What we see here is Parker in no position at all to do anything about Lafell. That likely wasn't his role, anyways, as Smith was meant to stay with him down the sideline. This means the play-call for New England is really good given Kansas City's coverage. The rest of the defense is in shallow zones, meaning Edelman (blue) has a good amount of space to work in while Lafell drives Smith deep and out of the play.
But Smith (red) does a great job seeing Brady and comes back to interrupt Edelman's route, letting Lafell continue down the sideline, unmarked.
Just a really great and well-executed decision by Smith to drop out of his coverage. He makes this catch tougher than Edelman is prepared to handle and almost comes away with the pick. Nearby, Bill Belichick looks on at what was to become one of the biggest beatings his team has ever taken. More of that, please.
Fast-forwarding to Week 14 now, we get a day in which Sean Smith did very well containing both Larry Fitzgerald and Michael Floyd.
Here we have a bunch formation for Arizona while the Chiefs are in nickel.
CB Chris Owens will blitz (white arrow) after faking coverage. Parker (yellow) will come down to pick up any routes near the sideline. Husain Abdullah (white), lined up above in a linebacker position, will drop immediately to his left to catch any inside routes. Smith, in the mean time, seems to be lined up exclusively on Fitzgerald (underlined red). Either that, or it's his job to watch anything deep as the de facto safety.
An interesting mixture of zone, man, and blitz, depending on your interpretation. I'll leave it to someone who knows more about these things than I do to give a more definitive answer. Regardless, it's matched by an equally interesting play-call from the Cardinals.
While one receiver (black arrow) flies straight to drive the coverage down-field, Fitzgerald (red arrow) will sit down about seven yards up-field. Parker has to watch the route at the 20 yard-line, heading towards the flat. The Cardinals do a good job of picking up the blitz and Stanton delivers a well-timed pass to Fitzgerald.
It had to be well-timed to get there because Smith, once again, spotted the route and responded to it quickly. He is there to meet Fitzgerald for the catch, just as he met Edelman above; but this time Fitzgerald makes a strong snag.
And it would be the future Hall of Famer's only catch against Smith on the day, totaling seven yards.
This next play is similar. Arizona offers a bunch formation with a go route as one of its pieces. This time, however, Fitzgerald (red route) and Floyd (black route) are going to run roughly matching outs 10 yards up-field. The Chiefs appear to be in man coverage, lined up just as you see them -- 1, 2, 3 -- against the three Cardinal receivers. This puts our protagonist, Smith (underlined red), on Floyd.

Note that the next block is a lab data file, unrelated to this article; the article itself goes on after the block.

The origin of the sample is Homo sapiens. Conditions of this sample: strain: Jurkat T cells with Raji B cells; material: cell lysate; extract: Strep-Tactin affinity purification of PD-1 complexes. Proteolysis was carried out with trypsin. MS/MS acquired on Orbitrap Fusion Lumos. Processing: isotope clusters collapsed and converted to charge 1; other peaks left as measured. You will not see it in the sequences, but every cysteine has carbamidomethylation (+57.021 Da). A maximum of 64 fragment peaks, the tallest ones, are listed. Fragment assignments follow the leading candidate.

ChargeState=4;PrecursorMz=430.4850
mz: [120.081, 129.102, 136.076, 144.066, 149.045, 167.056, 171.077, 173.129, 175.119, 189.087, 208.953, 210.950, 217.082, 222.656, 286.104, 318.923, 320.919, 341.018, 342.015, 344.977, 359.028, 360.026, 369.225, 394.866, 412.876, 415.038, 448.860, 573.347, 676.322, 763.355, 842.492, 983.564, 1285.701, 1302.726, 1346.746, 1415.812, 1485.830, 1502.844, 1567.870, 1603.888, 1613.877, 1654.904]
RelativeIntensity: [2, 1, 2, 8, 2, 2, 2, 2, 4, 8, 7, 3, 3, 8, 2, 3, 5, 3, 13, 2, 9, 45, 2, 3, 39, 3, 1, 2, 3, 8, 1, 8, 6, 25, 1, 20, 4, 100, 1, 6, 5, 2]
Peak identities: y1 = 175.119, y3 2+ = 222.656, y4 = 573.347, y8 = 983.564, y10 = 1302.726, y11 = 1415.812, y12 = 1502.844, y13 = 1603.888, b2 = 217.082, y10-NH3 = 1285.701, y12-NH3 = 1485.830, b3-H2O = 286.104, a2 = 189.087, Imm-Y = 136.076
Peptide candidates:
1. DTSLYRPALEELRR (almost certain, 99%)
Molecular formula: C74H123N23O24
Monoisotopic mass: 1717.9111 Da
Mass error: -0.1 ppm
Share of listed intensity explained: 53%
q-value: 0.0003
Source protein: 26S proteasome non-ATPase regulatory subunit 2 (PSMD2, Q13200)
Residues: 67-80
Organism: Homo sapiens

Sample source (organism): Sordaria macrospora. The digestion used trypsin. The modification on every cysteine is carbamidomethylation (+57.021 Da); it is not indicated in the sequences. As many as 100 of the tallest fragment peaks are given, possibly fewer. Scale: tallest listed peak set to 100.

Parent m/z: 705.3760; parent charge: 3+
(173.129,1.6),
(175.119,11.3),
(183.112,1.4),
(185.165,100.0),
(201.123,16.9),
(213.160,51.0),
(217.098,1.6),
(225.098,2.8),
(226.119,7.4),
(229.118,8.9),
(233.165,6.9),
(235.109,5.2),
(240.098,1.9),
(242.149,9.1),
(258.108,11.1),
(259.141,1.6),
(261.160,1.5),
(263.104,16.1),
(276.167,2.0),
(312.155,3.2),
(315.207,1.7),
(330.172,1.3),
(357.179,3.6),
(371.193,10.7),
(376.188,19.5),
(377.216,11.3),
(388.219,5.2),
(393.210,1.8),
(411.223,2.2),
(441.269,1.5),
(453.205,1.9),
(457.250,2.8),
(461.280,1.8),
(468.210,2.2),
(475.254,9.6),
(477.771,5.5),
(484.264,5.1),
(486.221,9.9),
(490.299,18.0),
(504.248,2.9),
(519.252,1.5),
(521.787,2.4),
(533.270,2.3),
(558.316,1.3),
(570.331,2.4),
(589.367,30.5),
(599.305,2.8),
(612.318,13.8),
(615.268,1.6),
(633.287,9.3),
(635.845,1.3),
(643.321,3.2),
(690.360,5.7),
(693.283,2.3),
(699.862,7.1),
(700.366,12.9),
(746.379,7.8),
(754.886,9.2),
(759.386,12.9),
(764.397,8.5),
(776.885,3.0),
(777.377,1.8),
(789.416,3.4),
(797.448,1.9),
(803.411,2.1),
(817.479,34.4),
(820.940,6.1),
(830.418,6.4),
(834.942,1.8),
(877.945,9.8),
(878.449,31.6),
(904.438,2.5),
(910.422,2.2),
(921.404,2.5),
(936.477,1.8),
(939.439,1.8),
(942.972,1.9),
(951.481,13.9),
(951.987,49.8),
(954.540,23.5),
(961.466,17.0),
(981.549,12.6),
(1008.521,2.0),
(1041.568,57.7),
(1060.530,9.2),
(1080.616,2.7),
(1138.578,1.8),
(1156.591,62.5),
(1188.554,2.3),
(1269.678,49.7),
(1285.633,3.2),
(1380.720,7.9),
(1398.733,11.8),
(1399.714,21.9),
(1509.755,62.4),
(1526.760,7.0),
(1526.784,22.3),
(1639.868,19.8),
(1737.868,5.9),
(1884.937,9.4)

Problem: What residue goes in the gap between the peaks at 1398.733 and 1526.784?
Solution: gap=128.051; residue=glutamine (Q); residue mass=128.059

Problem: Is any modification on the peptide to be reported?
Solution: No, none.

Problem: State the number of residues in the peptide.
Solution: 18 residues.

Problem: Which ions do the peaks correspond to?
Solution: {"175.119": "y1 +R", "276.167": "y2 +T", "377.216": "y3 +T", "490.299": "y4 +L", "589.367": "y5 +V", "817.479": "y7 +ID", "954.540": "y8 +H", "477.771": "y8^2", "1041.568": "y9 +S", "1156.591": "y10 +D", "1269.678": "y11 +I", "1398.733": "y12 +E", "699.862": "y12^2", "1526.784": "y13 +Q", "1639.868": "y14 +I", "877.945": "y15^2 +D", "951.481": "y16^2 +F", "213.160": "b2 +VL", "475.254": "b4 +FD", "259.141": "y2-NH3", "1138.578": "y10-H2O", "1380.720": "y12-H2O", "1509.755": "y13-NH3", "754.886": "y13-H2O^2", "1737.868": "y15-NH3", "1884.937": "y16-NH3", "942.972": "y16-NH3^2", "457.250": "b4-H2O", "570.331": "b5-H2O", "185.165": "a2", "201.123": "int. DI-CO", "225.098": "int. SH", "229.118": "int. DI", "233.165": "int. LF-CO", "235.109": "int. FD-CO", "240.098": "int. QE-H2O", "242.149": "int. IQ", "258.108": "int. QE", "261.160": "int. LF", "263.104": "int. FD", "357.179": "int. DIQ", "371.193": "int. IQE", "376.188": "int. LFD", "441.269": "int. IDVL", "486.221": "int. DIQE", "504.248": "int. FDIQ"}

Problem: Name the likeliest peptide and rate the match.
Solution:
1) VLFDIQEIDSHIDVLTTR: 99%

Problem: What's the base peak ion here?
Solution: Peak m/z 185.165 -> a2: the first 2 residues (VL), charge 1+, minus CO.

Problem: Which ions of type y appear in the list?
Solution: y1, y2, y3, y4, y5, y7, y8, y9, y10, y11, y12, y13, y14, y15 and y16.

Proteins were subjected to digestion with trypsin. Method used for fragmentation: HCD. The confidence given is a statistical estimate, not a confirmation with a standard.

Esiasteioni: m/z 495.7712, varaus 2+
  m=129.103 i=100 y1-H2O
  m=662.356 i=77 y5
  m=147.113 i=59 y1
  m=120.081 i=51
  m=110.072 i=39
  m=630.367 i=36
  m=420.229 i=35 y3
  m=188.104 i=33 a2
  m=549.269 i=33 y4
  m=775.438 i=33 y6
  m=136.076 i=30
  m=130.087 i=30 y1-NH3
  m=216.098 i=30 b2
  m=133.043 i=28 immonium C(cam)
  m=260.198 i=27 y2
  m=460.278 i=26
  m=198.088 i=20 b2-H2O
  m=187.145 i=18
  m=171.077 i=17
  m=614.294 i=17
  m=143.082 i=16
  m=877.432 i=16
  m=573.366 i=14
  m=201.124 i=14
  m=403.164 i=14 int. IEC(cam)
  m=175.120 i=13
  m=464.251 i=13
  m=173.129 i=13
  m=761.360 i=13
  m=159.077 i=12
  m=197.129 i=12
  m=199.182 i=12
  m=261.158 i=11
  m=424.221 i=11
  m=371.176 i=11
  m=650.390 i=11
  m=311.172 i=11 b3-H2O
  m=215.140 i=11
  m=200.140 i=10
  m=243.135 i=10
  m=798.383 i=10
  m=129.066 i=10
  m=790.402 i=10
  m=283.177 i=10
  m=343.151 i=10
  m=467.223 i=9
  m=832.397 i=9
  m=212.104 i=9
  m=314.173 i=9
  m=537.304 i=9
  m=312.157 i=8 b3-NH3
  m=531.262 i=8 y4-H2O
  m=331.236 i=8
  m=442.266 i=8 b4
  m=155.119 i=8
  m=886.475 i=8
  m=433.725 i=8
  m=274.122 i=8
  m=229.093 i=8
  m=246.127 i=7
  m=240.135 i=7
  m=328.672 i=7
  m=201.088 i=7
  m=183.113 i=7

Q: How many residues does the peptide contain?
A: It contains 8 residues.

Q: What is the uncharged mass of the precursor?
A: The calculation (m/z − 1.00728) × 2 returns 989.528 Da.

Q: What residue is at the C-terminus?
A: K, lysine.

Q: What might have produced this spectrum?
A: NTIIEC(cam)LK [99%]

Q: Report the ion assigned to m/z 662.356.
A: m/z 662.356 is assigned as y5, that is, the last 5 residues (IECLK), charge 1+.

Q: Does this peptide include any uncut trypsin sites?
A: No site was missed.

In what looked in real-time like a very confusing mesh of red jerseys flying side-by-side, Floyd does eventually motion toward the sidelines and Smith makes an aggressive dart to stay with him.
He makes such a great cut on the route that he manages to squeeze in front of Floyd. The ball is ever-so-slightly underthrown, but I think Smith would have been there to get in front of it no matter what. As it happens, the ball (brown line) is nearly picked off. The potential interception is dropped, but that doesn't diminish the athletic play by Smith to break up a 1st down.
It looked more fun full-speed, but I'm afraid you'll just have to accept my measly screenshots and MS Paint scribbles.
Here we have Smith (underlined red) on Floyd (black route) once again. Owens (yellow line) is going to play a shallow zone to match Smith's deep one.
Floyd runs a perfect route between Owens (yellow), who looks to be playing a little too shallow, and Smith, who, in ensuring Floyd doesn't get past him deep, gives him just enough cushion for the comeback.
The throw is an excellent one and the catch is even better, as Floyd slid his left foot along the grass while all his momentum took him out of bounds. It looked as if he was swept quickly aside by an oncoming train, yet he managed to get both feet down.
This was a 16 yard gain and the biggest Smith gave up on the day -- and, arguably, it wasn't Smith who allowed himself to get pushed too deep, but Owens who cut his zone off too shallow. Either way, I suppose the thing to take from this is that it took a lot of things going very right for Arizona to get the better of Smith on one play.
Here we have one last play on a big third down late in the game. Smith is once again on Floyd.
The blitzing Josh Mauga (white arrow) is a second late, as the ball has already left Stanton's hand. Smith is breaking on the route while Floyd, whether due to a poor throw or poor route, is facing inwards for a throw directed towards the sidelines.
Though it may have been irrelevant, as Smith closes on the play rapidly and prevents the completion.
These two games were considered the best of Sean Smith's season by PFF. They came, respectively, and at least in part, against one-day Hall of Famers Tom Brady and Larry Fitzgerald. They moved him from a no-show on the Top 101 Players list a season ago, to 44th this time around. Can he repeat the performance in 2015?